Much of ancient Roman literature dealing with magic are, basically, retellings of Greek myths. I found some interesting facts about it in archives of web analytics company. Roman poet Virgils’s Aeneid for example describes an interesting magical ceremony. The hero of the epic, Aeneas, who has landed on the coast of North Africa after fleeing from Troy, meets Queen Dido. She has just begun to build the city of Carthage. Dido falls in love with Aeneas, and wishes him to stay as her prince consort. The rest of what happens is easy to imagine. As usual, a traveling hero meets a beautiful female who is potentially dangerous, although kind and hospitable as long as her love for the hero lasts.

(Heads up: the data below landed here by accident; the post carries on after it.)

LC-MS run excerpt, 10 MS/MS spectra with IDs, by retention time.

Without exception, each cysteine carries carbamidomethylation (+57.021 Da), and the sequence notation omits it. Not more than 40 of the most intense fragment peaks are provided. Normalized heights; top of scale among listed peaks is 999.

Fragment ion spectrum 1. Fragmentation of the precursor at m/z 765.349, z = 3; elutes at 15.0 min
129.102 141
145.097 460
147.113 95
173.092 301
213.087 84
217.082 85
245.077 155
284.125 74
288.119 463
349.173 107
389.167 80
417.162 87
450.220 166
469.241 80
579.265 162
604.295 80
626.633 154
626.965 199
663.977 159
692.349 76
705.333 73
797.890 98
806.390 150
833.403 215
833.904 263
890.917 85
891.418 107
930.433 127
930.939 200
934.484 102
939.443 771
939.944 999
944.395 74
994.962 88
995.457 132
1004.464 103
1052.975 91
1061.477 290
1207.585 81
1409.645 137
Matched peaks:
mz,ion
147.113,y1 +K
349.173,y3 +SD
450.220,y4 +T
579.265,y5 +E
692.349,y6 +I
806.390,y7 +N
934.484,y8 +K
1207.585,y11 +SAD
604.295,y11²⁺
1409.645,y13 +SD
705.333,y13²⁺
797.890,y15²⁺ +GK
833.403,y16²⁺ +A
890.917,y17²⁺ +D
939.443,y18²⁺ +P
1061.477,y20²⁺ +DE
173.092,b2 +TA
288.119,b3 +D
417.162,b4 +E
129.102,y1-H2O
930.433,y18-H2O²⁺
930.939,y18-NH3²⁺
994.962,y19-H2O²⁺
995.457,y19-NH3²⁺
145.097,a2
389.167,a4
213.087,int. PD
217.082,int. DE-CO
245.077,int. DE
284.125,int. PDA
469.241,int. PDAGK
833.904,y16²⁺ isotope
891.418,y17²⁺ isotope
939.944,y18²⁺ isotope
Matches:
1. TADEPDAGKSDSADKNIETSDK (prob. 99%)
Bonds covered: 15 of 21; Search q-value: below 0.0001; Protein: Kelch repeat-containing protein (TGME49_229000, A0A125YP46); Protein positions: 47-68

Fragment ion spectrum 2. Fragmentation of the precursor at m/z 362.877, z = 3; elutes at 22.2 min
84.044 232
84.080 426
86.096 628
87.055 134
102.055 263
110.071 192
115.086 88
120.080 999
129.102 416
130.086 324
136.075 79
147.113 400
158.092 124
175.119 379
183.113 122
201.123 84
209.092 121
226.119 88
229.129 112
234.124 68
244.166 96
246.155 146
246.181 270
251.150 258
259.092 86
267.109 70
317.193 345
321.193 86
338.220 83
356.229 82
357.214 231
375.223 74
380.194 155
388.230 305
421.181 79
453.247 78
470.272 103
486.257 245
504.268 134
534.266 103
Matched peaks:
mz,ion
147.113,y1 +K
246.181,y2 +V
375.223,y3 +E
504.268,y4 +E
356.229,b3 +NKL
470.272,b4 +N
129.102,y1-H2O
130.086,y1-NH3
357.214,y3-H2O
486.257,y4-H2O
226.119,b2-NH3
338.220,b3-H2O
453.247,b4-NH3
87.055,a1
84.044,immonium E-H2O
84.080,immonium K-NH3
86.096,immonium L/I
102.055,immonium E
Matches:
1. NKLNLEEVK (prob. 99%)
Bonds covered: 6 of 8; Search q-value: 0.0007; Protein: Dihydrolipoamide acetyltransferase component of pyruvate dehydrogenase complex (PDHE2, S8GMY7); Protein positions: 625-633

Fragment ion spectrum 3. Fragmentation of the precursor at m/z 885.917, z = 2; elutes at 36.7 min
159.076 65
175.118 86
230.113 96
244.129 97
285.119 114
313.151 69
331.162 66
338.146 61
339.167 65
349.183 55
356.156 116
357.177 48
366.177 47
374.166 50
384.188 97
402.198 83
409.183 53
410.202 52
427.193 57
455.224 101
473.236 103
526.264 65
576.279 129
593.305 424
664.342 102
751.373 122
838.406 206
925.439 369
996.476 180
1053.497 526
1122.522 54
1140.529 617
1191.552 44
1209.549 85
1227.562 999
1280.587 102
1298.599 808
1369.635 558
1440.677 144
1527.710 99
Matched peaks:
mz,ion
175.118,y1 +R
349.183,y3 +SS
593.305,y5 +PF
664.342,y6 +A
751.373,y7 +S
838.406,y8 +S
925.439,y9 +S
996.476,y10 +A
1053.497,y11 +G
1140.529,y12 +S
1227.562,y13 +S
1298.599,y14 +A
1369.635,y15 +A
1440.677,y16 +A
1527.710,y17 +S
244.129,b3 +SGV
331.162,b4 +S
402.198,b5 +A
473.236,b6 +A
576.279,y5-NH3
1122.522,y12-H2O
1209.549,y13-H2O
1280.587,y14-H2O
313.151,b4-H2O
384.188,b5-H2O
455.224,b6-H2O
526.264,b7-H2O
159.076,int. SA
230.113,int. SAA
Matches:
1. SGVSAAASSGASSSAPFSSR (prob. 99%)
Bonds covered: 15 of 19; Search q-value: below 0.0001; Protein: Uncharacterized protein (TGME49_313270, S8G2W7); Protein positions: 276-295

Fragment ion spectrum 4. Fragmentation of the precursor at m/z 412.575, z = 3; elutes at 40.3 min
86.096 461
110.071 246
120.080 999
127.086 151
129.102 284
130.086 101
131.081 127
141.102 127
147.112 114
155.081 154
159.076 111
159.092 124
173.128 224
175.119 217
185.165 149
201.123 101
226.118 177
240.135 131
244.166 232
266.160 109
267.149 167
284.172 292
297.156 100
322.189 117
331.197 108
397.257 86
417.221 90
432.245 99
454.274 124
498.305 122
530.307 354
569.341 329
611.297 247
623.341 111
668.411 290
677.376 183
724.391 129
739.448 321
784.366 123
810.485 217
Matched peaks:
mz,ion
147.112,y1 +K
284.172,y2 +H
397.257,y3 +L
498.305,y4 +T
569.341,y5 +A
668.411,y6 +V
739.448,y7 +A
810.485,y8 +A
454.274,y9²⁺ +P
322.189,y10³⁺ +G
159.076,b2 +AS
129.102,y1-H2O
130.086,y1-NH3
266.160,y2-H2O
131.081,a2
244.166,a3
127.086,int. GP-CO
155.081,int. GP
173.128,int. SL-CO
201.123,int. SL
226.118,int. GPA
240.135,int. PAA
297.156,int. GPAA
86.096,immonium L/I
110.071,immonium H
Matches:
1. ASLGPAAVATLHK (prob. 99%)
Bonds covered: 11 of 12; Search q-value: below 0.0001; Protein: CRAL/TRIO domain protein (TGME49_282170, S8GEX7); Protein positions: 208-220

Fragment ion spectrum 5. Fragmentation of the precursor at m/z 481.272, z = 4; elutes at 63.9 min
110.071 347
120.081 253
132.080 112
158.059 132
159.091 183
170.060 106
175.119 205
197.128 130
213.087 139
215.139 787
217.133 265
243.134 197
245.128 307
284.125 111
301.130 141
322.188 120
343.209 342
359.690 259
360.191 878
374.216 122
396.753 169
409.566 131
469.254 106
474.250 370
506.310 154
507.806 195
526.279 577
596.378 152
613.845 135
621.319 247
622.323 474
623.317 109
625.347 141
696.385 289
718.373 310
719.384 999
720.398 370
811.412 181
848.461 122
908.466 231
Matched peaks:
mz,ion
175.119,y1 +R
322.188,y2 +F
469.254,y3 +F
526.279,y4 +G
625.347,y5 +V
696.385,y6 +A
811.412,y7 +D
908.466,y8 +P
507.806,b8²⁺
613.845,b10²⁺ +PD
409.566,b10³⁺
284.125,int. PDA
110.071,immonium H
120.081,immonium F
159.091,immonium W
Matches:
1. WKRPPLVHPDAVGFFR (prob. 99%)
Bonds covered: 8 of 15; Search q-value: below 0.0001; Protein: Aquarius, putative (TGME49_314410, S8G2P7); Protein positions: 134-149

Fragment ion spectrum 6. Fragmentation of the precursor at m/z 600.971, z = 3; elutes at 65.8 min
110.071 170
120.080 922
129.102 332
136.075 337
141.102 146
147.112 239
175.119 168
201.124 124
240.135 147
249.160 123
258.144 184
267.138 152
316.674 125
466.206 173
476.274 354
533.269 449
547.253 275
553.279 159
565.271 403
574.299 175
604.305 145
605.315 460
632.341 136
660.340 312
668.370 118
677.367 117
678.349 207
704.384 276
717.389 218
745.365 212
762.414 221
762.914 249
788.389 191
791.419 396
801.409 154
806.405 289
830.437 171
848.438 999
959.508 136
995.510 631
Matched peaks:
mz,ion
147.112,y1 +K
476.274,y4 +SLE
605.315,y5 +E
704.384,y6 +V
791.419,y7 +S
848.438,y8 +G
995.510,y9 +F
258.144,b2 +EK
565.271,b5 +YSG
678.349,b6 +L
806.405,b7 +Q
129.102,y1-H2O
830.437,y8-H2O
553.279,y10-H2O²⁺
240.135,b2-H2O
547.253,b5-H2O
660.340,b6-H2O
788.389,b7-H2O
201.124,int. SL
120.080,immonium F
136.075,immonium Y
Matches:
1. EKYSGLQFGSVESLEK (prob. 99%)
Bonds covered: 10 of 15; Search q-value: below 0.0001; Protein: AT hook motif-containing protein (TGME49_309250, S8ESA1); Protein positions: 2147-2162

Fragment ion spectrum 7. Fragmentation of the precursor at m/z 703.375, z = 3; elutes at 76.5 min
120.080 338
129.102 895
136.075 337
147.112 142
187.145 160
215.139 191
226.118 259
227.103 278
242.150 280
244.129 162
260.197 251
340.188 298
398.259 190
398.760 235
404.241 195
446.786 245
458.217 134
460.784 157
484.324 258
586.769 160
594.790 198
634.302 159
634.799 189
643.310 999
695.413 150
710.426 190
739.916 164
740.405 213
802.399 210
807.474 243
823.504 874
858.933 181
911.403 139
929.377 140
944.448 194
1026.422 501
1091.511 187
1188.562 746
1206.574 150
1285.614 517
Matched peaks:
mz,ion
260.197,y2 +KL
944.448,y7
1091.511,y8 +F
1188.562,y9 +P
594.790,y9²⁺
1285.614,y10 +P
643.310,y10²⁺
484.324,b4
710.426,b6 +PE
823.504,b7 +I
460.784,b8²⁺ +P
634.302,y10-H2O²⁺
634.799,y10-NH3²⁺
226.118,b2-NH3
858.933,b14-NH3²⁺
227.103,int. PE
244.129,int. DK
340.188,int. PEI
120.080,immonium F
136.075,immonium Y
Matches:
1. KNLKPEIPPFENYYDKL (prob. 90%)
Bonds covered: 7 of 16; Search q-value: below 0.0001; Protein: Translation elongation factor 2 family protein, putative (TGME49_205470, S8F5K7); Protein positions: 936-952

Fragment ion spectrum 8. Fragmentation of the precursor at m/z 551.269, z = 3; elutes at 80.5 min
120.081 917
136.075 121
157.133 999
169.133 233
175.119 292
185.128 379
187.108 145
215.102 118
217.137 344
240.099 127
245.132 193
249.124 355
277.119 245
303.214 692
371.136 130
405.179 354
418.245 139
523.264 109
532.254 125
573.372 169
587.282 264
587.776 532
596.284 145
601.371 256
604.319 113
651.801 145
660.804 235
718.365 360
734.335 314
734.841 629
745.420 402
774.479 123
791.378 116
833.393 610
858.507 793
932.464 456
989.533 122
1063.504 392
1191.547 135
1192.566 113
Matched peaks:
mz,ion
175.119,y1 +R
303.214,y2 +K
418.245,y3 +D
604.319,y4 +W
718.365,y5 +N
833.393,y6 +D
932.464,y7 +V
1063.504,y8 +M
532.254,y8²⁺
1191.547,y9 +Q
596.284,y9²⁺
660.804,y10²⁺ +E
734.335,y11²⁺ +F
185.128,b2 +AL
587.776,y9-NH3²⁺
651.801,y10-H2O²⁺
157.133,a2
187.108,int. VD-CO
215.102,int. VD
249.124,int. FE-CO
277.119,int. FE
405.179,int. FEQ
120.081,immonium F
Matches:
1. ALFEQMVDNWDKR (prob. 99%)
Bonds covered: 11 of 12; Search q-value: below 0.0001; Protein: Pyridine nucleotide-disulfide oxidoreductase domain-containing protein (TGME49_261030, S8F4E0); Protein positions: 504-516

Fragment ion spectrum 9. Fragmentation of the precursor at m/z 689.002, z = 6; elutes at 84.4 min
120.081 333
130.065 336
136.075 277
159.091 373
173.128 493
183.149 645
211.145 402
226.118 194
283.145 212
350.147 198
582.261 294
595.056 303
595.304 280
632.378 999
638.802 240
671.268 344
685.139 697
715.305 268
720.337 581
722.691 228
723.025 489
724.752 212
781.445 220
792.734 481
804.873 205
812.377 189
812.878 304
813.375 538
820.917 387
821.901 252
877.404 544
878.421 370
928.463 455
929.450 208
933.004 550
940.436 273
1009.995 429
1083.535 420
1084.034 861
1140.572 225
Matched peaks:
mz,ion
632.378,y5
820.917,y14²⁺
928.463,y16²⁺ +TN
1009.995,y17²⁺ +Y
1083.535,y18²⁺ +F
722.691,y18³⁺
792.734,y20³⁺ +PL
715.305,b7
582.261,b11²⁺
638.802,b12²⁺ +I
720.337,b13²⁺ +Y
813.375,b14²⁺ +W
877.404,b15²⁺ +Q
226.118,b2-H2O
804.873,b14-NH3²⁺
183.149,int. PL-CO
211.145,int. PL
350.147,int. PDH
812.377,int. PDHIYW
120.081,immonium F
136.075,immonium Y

Thus the future conflict is set when goddess Fate decrees that Aeneas leave Dido to found a city of his own. Inevitably Dido’s love turns to hate. Enraged queen seeks to use a complex magical ritual to bring her former lover back to her. She builds a gigantic pyre in the main courtyard of her palace and prepares an elaborate sacrifice to the powers of the underworld. However Dido soon comes to realize that the love magic is not powerful enough to bring Aeneas back to her. So she kills herself in her despair, which adds to the power to her curse. Dido had sealed and extended her curse through her suicide. Aeneas was protected by his gods and remained safe. But, according to Virgil, Dido’s use of magic and her curse lingered on leading to Rome’s near crushing defeat by Carthage many centuries later. This demonstrates quite clearly that the Romans shared the Greek’s view of magic as being dangerous and untrustworthy.